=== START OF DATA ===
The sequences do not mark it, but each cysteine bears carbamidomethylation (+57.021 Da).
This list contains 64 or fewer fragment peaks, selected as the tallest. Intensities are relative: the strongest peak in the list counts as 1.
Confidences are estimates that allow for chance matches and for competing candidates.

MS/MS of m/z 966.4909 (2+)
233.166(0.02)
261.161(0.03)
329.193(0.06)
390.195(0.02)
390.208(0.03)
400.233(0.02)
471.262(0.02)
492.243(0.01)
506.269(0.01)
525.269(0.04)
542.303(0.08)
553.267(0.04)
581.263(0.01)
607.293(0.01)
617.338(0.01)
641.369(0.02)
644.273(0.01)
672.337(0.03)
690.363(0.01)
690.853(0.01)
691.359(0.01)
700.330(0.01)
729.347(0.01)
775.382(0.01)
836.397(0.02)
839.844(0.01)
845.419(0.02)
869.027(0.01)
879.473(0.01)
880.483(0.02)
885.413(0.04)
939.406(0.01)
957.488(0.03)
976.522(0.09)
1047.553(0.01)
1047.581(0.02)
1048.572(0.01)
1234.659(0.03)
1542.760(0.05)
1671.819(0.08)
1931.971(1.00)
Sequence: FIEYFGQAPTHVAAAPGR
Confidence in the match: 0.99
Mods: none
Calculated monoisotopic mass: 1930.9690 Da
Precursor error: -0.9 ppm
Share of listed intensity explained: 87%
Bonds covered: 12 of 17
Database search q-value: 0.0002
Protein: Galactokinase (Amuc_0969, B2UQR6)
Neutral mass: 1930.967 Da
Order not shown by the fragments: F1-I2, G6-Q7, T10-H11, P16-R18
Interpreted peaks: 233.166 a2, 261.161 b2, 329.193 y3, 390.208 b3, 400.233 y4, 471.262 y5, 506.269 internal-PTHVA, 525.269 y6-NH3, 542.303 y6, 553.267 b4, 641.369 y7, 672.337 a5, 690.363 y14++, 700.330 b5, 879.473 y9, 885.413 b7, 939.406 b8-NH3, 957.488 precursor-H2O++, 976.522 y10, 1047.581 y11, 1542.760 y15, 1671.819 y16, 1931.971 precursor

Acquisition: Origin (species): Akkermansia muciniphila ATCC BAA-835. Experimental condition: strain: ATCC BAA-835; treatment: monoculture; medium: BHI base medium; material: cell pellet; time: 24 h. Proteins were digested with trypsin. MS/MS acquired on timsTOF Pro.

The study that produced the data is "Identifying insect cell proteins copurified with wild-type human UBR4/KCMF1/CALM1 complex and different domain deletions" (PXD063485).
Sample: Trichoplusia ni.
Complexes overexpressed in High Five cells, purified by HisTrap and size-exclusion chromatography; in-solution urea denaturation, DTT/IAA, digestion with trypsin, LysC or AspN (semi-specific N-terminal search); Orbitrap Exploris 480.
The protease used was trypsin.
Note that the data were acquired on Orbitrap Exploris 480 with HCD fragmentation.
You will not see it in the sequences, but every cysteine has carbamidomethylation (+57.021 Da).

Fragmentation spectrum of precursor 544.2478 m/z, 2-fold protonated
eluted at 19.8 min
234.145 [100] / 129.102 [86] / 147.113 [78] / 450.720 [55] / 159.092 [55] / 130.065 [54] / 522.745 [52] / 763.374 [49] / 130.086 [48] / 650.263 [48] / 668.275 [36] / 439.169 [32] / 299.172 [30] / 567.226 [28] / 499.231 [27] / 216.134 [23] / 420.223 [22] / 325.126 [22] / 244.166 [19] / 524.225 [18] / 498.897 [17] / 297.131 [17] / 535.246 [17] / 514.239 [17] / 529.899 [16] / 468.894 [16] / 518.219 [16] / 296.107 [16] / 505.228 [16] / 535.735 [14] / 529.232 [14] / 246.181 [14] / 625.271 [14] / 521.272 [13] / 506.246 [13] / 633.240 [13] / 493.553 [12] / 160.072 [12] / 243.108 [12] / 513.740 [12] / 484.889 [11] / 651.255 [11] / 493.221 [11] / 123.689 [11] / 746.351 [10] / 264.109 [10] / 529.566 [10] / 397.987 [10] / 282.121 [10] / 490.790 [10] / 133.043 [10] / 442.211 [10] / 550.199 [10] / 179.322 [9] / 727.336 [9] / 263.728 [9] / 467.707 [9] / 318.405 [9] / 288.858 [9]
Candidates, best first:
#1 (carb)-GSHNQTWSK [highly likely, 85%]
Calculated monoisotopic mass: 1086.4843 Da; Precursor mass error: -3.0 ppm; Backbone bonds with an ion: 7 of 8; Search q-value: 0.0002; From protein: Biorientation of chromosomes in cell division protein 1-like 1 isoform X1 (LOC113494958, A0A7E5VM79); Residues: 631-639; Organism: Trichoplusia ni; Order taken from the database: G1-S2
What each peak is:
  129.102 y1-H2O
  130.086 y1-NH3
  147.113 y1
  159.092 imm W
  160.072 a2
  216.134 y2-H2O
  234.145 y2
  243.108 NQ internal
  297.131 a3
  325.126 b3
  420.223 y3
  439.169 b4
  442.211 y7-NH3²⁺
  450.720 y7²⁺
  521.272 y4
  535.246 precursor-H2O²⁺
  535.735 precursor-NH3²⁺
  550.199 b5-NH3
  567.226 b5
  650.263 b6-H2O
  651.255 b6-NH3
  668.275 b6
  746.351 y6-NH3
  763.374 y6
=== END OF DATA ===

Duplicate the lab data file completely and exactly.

The sequences do not mark it, but each cysteine bears carbamidomethylation (+57.021 Da).
This list contains 64 or fewer fragment peaks, selected as the tallest. Intensities are relative: the strongest peak in the list counts as 1.
Confidences are estimates that allow for chance matches and for competing candidates.

MS/MS of m/z 966.4909 (2+)
233.166(0.02)
261.161(0.03)
329.193(0.06)
390.195(0.02)
390.208(0.03)
400.233(0.02)
471.262(0.02)
492.243(0.01)
506.269(0.01)
525.269(0.04)
542.303(0.08)
553.267(0.04)
581.263(0.01)
607.293(0.01)
617.338(0.01)
641.369(0.02)
644.273(0.01)
672.337(0.03)
690.363(0.01)
690.853(0.01)
691.359(0.01)
700.330(0.01)
729.347(0.01)
775.382(0.01)
836.397(0.02)
839.844(0.01)
845.419(0.02)
869.027(0.01)
879.473(0.01)
880.483(0.02)
885.413(0.04)
939.406(0.01)
957.488(0.03)
976.522(0.09)
1047.553(0.01)
1047.581(0.02)
1048.572(0.01)
1234.659(0.03)
1542.760(0.05)
1671.819(0.08)
1931.971(1.00)
Sequence: FIEYFGQAPTHVAAAPGR
Confidence in the match: 0.99
Mods: none
Calculated monoisotopic mass: 1930.9690 Da
Precursor error: -0.9 ppm
Share of listed intensity explained: 87%
Bonds covered: 12 of 17
Database search q-value: 0.0002
Protein: Galactokinase (Amuc_0969, B2UQR6)
Neutral mass: 1930.967 Da
Order not shown by the fragments: F1-I2, G6-Q7, T10-H11, P16-R18
Interpreted peaks: 233.166 a2, 261.161 b2, 329.193 y3, 390.208 b3, 400.233 y4, 471.262 y5, 506.269 internal-PTHVA, 525.269 y6-NH3, 542.303 y6, 553.267 b4, 641.369 y7, 672.337 a5, 690.363 y14++, 700.330 b5, 879.473 y9, 885.413 b7, 939.406 b8-NH3, 957.488 precursor-H2O++, 976.522 y10, 1047.581 y11, 1542.760 y15, 1671.819 y16, 1931.971 precursor

Acquisition: Origin (species): Akkermansia muciniphila ATCC BAA-835. Experimental condition: strain: ATCC BAA-835; treatment: monoculture; medium: BHI base medium; material: cell pellet; time: 24 h. Proteins were digested with trypsin. MS/MS acquired on timsTOF Pro.

The study that produced the data is "Identifying insect cell proteins copurified with wild-type human UBR4/KCMF1/CALM1 complex and different domain deletions" (PXD063485).
Sample: Trichoplusia ni.
Complexes overexpressed in High Five cells, purified by HisTrap and size-exclusion chromatography; in-solution urea denaturation, DTT/IAA, digestion with trypsin, LysC or AspN (semi-specific N-terminal search); Orbitrap Exploris 480.
The protease used was trypsin.
Note that the data were acquired on Orbitrap Exploris 480 with HCD fragmentation.
You will not see it in the sequences, but every cysteine has carbamidomethylation (+57.021 Da).

Fragmentation spectrum of precursor 544.2478 m/z, 2-fold protonated
eluted at 19.8 min
234.145 [100] / 129.102 [86] / 147.113 [78] / 450.720 [55] / 159.092 [55] / 130.065 [54] / 522.745 [52] / 763.374 [49] / 130.086 [48] / 650.263 [48] / 668.275 [36] / 439.169 [32] / 299.172 [30] / 567.226 [28] / 499.231 [27] / 216.134 [23] / 420.223 [22] / 325.126 [22] / 244.166 [19] / 524.225 [18] / 498.897 [17] / 297.131 [17] / 535.246 [17] / 514.239 [17] / 529.899 [16] / 468.894 [16] / 518.219 [16] / 296.107 [16] / 505.228 [16] / 535.735 [14] / 529.232 [14] / 246.181 [14] / 625.271 [14] / 521.272 [13] / 506.246 [13] / 633.240 [13] / 493.553 [12] / 160.072 [12] / 243.108 [12] / 513.740 [12] / 484.889 [11] / 651.255 [11] / 493.221 [11] / 123.689 [11] / 746.351 [10] / 264.109 [10] / 529.566 [10] / 397.987 [10] / 282.121 [10] / 490.790 [10] / 133.043 [10] / 442.211 [10] / 550.199 [10] / 179.322 [9] / 727.336 [9] / 263.728 [9] / 467.707 [9] / 318.405 [9] / 288.858 [9]
Candidates, best first:
#1 (carb)-GSHNQTWSK [highly likely, 85%]
Calculated monoisotopic mass: 1086.4843 Da; Precursor mass error: -3.0 ppm; Backbone bonds with an ion: 7 of 8; Search q-value: 0.0002; From protein: Biorientation of chromosomes in cell division protein 1-like 1 isoform X1 (LOC113494958, A0A7E5VM79); Residues: 631-639; Organism: Trichoplusia ni; Order taken from the database: G1-S2
What each peak is:
  129.102 y1-H2O
  130.086 y1-NH3
  147.113 y1
  159.092 imm W
  160.072 a2
  216.134 y2-H2O
  234.145 y2
  243.108 NQ internal
  297.131 a3
  325.126 b3
  420.223 y3
  439.169 b4
  442.211 y7-NH3²⁺
  450.720 y7²⁺
  521.272 y4
  535.246 precursor-H2O²⁺
  535.735 precursor-NH3²⁺
  550.199 b5-NH3
  567.226 b5
  650.263 b6-H2O
  651.255 b6-NH3
  668.275 b6
  746.351 y6-NH3
  763.374 y6